Murder Ballads is the ninth studio album by Nick Cave and the Bad Seeds, released in 1996 on Mute Records. As its title suggests, the album consists of new and traditional murder ballads, a genre of songs that relays the details (and often consequences) of crimes of passion. "Where the Wild Roses Grow," a duet featuring Cave singing with Kylie Minogue, was a hit single and received two ARIA Awards in 1996. Other prominent guest musicians on the album include PJ Harvey and Shane MacGowan.
Keeping the same line-up from Henry's Dream, Nick Cave and company turn in yet another winner with Let Love In. Compared to Henry's Dream, Let Love In is something of a more produced effort – longtime Cave boardsman Tony Cohen oversees things, and from the first track, one can hear the subtle arrangements and carefully constructed performances. Love, unsurprisingly, takes center stage of the album.
With guitarist/keyboardist Roland Wolf and Cramps/Gun Club veteran Kid Congo Powers on guitar added to the ranks, along with guest appearances from old member Hugo Race, the Seeds reached 1988 with their strongest album yet, the insanely powerful, gripping Tender Prey. Rather than simply redoing what they'd already done, Nick Cave and company took their striking musical fusions to deeper and higher levels all around, with fantastic consequences…
Keeping the same line-up from Henry's Dream, Nick Cave and company turn in yet another winner with Let Love In. Compared to Henry's Dream, Let Love In is something of a more produced effort – longtime Cave boardsman Tony Cohen oversees things, and from the first track, one can hear the subtle arrangements and carefully constructed performances. Love, unsurprisingly, takes center stage of the album. Besides concluding with a second part to "Do You Love Me?," two of its stronger cuts are the (almost) title track "I Let Love In," and "Loverman," an even creepier depiction of lust's throttling power so gripping that Metallica ended up covering it…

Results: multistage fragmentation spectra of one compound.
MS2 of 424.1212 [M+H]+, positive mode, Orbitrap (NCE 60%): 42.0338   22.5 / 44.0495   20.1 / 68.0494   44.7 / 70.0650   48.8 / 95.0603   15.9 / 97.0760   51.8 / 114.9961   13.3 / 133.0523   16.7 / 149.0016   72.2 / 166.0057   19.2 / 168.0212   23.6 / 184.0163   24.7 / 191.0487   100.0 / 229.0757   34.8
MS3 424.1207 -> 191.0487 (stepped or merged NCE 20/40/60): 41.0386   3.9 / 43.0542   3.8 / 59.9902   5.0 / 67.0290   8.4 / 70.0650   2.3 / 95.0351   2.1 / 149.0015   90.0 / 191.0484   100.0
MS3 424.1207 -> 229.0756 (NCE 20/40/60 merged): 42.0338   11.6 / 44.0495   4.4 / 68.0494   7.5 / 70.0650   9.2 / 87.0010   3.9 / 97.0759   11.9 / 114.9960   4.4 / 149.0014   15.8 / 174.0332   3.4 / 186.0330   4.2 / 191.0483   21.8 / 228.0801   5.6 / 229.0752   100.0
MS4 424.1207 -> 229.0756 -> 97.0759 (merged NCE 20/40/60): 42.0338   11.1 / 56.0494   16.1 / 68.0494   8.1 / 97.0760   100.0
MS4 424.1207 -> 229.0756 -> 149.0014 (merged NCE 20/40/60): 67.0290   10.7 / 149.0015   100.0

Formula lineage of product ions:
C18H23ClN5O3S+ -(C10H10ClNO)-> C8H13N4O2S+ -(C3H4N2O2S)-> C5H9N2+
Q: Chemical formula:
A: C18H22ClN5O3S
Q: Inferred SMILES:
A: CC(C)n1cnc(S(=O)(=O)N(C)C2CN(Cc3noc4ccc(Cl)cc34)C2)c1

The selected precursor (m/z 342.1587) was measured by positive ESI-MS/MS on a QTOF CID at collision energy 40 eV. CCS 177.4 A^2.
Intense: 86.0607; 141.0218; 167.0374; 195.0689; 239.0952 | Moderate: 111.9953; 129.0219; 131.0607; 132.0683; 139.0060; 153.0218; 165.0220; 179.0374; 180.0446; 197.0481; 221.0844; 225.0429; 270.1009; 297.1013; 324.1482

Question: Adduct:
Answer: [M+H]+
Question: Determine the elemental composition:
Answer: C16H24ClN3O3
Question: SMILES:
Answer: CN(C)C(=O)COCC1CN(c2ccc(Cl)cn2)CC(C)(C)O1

Reduced to a quartet for the most part, with Barry Adamson joining Nick Cave, Blixa Bargeld, Mick Harvey and Thomas Wydler on only a couple of tracks, the Bad Seeds turn from the interpretive triumph of Kicking Against the Pricks to another strong high, the mostly-original Your Funeral…My Trial. The one cover is a sharp, unsurprisingly dramatic version of Tim Rose's "Long Time Man." As for the rest of the album, Trial shows the Seeds working as, again, a remarkably accomplished and varied act, ever available and ready to explore a wide range of musics distilled into Cave's often dark, always passionate vision. Arguably Cave and company have by now so clearly established their overall style that Your Funeral…My Trial is much more a refinement of the past than anything else, but so good is their work that resistance is near impossible. If anything, the brooding power of the Seeds is more restrained than ever, suggesting destructive endings and overwhelming love without directly playing it.
Live Seeds is the first official live album by Nick Cave and the Bad Seeds. The album was recorded live from 1992 to 1993, at various concerts throughout Europe and Australia, at the touring stage promoting their previous studio album, Henry's Dream. Nick Cave wanted to give the songs a raw feeling as originally intended before production problems occurred. Live Seeds includes a not previously studio-recorded track, "Plain Gold Ring", which is a cover of a song performed by Nina Simone.
No More Shall We Part is the eleventh studio album by Nick Cave and the Bad Seeds, released on 2 April 2001 in the UK (and 10 April in the US). The album came after a 4-year gap from recording, following the much acclaimed album The Boatman's Call. Cave had to overcome heavy heroin and alcohol addictions in 1999-2000 before starting work on the album. It was met with mostly positive reviews. This is Limited Edition with Two Bonus Tracks and a Cdrom with Exclusive Footage of the Band. The Bonus Tracks Are 'bless his Ever Loving Heart' and 'grief Came Riding'.